The court noted that the case was about "sexual harassment, which courts have found to be 'highly sensitive and of an extremely personal nature'" (citing one case, which had also involved allegations of sexual assault), and concluded that this "favors granting Plaintiff's motion." But most of the analysis focused on how much attention the case was likely to draw:
Generally speaking, "'the potential for embarrassment or public humiliation does not, without more, justify a request for anonymity.'" Courts often require "more direct evidence linking disclosure of [a plaintiff's] name to a specific physical or mental injury." … [But] in light of the allegations contained in the complaint and the high-profile nature of the case, "[h]aving the plaintiff's name in the public domain, especially in the Internet age, could subject the plaintiff to future unnecessary interrogation, criticism, or psychological trauma, as a result of bringing this case." As a result, the Court finds that a "chilling effect" could result from Plaintiff's being required to reveal her identity, which weighs in favor of permitting Plaintiff to continue anonymously….
As for whether "the public's interest in the litigation is furthered" by requiring Plaintiff to disclose her identity, the Court finds that this factor also tilts toward Plaintiff….
[W]hen a plaintiff challenges governmental or pseudogovernmental action, the judicial process serves as a significant check on abuse of public power. Thus, as the courts have noted, it is in the public interest that the price of access to the courts not be too high. Where litigants risk public scorn or even retaliation if their identities are made public, unpopular but valid complaints may not be pursued. The value of open proceedings disappears when there are no proceedings to be had.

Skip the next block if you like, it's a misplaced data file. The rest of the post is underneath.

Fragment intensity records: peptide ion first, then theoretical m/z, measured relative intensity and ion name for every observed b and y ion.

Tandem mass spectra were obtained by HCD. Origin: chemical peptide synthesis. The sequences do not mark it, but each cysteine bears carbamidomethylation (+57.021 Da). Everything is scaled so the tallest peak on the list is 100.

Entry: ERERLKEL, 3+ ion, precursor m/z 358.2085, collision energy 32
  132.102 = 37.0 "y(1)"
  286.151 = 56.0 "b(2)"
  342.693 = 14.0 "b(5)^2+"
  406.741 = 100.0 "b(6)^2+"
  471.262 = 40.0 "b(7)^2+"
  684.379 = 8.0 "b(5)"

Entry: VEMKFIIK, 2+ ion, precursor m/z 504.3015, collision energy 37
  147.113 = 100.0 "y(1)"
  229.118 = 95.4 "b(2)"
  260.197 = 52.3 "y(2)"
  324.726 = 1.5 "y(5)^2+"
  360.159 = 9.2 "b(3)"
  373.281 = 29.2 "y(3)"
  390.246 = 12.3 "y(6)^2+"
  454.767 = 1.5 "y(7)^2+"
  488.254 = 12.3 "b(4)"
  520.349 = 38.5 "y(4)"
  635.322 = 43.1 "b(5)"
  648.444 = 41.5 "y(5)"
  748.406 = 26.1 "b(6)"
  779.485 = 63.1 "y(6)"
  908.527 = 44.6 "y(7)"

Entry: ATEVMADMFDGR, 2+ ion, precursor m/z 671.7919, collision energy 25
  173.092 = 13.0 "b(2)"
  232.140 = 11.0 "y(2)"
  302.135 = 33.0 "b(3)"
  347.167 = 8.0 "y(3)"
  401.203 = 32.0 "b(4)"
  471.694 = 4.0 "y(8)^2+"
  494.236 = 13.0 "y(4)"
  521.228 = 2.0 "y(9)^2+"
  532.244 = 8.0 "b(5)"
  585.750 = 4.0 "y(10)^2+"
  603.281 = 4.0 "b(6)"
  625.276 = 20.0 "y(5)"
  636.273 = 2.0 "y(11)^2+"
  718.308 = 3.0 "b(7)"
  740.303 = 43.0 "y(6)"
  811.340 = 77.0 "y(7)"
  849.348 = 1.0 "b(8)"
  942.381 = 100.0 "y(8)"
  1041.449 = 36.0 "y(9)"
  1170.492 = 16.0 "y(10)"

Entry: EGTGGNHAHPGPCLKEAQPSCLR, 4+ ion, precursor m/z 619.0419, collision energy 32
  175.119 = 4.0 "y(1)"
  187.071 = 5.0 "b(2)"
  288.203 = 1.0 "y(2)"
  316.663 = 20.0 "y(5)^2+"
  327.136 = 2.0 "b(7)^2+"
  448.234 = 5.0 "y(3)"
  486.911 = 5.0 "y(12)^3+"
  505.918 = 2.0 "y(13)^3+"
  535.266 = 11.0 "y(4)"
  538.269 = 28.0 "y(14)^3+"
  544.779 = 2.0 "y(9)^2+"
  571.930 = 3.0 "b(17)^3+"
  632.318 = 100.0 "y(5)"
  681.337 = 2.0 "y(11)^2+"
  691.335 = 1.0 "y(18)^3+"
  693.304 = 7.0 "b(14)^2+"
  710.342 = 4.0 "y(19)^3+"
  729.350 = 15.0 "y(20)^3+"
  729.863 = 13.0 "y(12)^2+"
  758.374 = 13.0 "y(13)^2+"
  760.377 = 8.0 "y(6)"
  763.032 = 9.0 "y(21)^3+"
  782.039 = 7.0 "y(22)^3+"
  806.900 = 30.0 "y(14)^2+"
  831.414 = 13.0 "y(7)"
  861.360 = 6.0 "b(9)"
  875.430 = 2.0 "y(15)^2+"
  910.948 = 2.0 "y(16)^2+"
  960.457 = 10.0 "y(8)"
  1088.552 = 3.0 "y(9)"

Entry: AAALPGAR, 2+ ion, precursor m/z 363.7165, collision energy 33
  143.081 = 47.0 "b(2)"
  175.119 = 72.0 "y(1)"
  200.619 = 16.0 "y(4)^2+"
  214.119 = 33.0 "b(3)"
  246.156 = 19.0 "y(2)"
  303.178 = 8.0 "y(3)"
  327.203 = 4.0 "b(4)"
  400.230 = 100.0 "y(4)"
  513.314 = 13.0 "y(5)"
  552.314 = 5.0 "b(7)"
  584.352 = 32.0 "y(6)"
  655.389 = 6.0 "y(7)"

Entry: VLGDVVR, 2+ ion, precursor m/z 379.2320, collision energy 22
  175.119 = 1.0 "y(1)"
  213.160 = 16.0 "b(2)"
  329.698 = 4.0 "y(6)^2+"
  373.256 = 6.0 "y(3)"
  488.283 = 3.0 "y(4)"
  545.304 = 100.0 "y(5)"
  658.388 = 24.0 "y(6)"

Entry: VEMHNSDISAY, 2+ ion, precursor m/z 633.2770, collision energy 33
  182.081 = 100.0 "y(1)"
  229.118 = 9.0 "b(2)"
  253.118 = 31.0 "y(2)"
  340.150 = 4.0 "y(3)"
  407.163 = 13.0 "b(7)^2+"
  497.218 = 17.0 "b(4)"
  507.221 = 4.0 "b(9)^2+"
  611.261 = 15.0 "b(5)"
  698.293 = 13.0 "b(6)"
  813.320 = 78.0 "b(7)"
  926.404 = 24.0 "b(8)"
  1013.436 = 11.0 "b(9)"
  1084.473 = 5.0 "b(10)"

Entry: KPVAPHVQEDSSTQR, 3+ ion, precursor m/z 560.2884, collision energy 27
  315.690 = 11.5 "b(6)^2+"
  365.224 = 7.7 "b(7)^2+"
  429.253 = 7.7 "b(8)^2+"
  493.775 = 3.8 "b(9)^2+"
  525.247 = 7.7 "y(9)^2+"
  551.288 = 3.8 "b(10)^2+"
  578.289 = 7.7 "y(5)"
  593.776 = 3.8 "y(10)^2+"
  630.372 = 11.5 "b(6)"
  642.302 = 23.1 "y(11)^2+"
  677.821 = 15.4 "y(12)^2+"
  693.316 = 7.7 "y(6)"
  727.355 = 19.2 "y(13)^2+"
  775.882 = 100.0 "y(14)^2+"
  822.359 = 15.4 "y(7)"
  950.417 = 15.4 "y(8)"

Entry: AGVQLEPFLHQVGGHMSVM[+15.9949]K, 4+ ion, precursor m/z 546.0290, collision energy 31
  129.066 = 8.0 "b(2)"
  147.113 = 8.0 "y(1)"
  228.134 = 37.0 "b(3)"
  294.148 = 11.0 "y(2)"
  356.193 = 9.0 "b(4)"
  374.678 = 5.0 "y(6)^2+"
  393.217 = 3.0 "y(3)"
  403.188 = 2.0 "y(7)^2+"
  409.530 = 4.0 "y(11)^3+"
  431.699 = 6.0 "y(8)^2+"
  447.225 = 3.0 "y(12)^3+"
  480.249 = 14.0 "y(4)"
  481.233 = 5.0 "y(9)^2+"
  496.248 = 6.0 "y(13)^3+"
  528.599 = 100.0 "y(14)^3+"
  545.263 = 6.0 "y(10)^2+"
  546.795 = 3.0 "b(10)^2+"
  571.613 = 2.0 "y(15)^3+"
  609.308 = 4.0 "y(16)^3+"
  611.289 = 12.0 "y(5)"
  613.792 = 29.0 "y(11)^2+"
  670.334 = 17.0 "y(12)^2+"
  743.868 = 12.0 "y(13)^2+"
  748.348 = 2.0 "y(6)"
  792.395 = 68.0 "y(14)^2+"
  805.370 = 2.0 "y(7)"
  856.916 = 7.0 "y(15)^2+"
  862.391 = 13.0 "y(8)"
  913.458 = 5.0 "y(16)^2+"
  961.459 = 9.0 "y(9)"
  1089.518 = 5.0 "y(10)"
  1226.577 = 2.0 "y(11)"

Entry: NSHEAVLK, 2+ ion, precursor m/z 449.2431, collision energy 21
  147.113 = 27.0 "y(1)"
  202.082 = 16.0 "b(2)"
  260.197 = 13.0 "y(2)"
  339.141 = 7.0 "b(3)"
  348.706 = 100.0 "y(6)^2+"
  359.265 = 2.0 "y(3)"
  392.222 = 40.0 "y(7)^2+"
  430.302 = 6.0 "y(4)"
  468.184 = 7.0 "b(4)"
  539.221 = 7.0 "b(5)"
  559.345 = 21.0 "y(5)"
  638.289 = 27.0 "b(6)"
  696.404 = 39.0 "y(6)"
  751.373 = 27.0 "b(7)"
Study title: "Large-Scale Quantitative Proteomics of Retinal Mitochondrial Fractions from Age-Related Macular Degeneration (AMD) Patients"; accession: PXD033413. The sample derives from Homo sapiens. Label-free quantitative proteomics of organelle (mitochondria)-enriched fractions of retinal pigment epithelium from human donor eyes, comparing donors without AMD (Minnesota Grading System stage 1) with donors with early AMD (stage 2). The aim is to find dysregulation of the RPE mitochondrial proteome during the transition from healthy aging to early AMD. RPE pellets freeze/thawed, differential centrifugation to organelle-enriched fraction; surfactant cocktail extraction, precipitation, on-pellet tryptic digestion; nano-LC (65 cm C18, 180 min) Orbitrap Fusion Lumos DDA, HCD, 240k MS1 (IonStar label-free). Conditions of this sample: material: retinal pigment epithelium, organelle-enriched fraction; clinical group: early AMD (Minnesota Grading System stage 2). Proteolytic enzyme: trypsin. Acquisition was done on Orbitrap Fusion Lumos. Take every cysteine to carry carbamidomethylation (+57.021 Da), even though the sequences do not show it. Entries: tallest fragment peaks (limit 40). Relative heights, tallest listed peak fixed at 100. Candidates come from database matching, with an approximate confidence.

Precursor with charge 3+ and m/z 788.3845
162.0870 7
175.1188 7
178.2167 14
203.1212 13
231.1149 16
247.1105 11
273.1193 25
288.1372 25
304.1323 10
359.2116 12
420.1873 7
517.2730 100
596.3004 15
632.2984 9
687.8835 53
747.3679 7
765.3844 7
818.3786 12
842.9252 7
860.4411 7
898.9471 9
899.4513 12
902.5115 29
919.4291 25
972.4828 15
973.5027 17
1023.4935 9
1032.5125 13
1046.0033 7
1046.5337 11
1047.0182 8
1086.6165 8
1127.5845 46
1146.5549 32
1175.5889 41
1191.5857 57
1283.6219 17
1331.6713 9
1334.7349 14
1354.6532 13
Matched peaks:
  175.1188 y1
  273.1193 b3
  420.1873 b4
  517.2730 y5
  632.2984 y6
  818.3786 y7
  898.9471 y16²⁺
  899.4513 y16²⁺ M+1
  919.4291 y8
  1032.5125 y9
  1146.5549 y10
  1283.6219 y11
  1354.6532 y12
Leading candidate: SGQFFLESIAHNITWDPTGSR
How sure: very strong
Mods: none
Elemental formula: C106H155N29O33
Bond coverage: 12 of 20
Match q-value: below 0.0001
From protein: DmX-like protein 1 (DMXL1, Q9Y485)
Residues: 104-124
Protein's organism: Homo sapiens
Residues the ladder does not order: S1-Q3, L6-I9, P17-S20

Here, the Court finds that there is a substantial public interest in the litigation, and that this is a case where the price of access to the courts should "not be too high." …
[T]he Court [also] does not find any alternative mechanisms for protecting Plaintiff's confidentiality in this case given the high level of interest the public and media would certainly have in Plaintiff given the nature of the allegations set forth in the Amended Complaint….
Plaintiff's motion to proceed using a pseudonym … [is therefore] granted without prejudice to Defendants to revisit this issue before trial.
This, it seems to me, well illustrates just how inconsistent federal district courts are on this question.
[1.] First, courts are sharply split even on whether to allow pseudonymity to people suing claiming they have been sexually assaulted (see Appendices 2a & 2b). They are also generally skeptical of such pseudonymity when the allegation is of sexual harassment short of assault. (I cite many examples in my article.) This is evident, for instance, in the fact that all the Supreme Court's sexual harassment cases have been nonpseudonymous (except Davis as next friend of LaShonda D. v. Monroe County Bd. of Educ., in which LaShonda D.'s full name wasn't included because she was a minor). And the one case that the Trooper opinion cites supporting pseudonymity for sexual harassment cases actually also involved sexual assault.